• Employment Law Update: Nothing in the FMLA entitles employees to a variance from neutral company policies or rules.
  • June 7, 2005
  • Law Firm: Dickie, McCamey & Chilcote, P.C. - Pittsburgh Office
  • Although one of the primary purposes of the Family and Medical Leave Act (FMLA) is to "entitle employees to take reasonable leave for medical reasons," the Act also seeks to "balance the demands of the workplace with the needs of families." While employers may not use FMLA leave as a negative factor in employment decisions -- including hiring, firing, promotion, and discipline -- nothing in the Act prevents employers from taking action to ensure that employees do not abuse the leave.

    Recently, the 3d U.S. Circuit Court of Appeals underscored this fact when it upheld summary judgment on behalf of an employer which had imposed unpaid suspensions for an employee's violation of an attendance policy while on FMLA leave. Callison v. City of Philadelphia, 3d Cir., No. 04-2941, May 19, 2005.

    David Callison was employed by the City of Philadelphia as a maintenance technician in the City's Office of Fleet Management. Early in 2000, Callison began to suffer from bouts of anxiety, which caused him to take a significant number of sick days. Because of these absences, the City placed Callison on its "sick abuse list." Once placed on this list, Callison was required to provide medical certification for all sick days, and was subject to progressive discipline for violation of the City's sick leave policies. One such policy required City employees to remain at home during sick leave, except for reasons related to the sickness, and to notify the City's "hotline" when leaving home for any reason during a sick day.

    On January 8, 2001, while on the sick abuse list, Callison took a sick day. On that day, he left his home without informing the City's hotline and was given a warning pursuant to the sick leave policy. From January 24 to April 17, 2001, Callison was out of work on an approved FMLA leave. On two separate days during that period, Callison was not at his home when investigators checked on his whereabouts. On both occasions, Callison failed to notify the hotline. A total of four days of suspension without pay was imposed for the violations, and the suspensions were served by Callison when he returned from his FMLA leave.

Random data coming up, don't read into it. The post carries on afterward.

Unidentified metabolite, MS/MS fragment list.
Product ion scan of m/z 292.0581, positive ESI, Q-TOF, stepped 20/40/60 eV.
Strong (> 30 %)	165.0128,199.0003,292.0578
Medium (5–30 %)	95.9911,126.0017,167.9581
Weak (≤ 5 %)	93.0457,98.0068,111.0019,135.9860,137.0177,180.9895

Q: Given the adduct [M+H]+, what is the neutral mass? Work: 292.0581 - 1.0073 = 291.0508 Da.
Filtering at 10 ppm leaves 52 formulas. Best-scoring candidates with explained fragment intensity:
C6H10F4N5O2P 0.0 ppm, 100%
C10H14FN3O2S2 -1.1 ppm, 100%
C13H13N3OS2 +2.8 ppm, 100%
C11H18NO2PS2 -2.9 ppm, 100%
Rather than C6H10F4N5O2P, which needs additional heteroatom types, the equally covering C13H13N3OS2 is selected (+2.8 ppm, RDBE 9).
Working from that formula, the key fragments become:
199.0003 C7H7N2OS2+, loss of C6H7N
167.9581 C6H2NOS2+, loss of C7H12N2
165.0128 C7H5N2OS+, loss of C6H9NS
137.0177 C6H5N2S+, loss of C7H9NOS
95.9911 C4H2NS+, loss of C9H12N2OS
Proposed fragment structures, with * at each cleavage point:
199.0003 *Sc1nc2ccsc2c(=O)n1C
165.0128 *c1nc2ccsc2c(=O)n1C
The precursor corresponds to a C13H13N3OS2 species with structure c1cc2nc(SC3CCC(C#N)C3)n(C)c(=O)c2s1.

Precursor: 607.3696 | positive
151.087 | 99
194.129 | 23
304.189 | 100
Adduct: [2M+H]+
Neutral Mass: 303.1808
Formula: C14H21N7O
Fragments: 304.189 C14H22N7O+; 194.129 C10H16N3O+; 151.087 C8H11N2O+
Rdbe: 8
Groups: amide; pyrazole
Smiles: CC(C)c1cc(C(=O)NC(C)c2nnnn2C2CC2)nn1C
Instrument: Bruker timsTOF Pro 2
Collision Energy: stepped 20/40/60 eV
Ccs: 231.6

Callison then sued the City, alleging interference with his FMLA rights. Callison claimed that a denial of his FMLA entitlements resulted when the City's sick leave policies were enforced against him while he was on FMLA leave.

    The lower court found in favor of the City, and the 3d Circuit upheld the decision. The Court reasoned that the purpose of the FMLA was not compromised by the sick leave policy because that policy did not prevent or discourage employees from taking FMLA leave. The call-in procedure did not serve as a prerequisite to entitlement to FMLA, but merely established an obligation on the part of an employee on leave whether or not the leave was related to the FMLA. Nothing in the FMLA entitles employees to a variance from neutral rules. Because the City's neutral call-in policy neither conflicted with nor diminished the protections guaranteed by the FMLA, the City did not violate the Act by enforcing the policy.

    This case may have been decided differently had the City put Callison on the sick abuse list based solely upon his FMLA absences. In that circumstance, the City's action may have been viewed as preventing or discouraging employees from applying for FMLA leave and would have conflicted with the Act's substantive provisions. Employers should carefully analyze the impact of seemingly neutral policies to assure that they do not conflict with or impinge upon the substantive rights guaranteed to employees by the FMLA. Failure to do so could lead to an employee's successful claim of interference under the Act.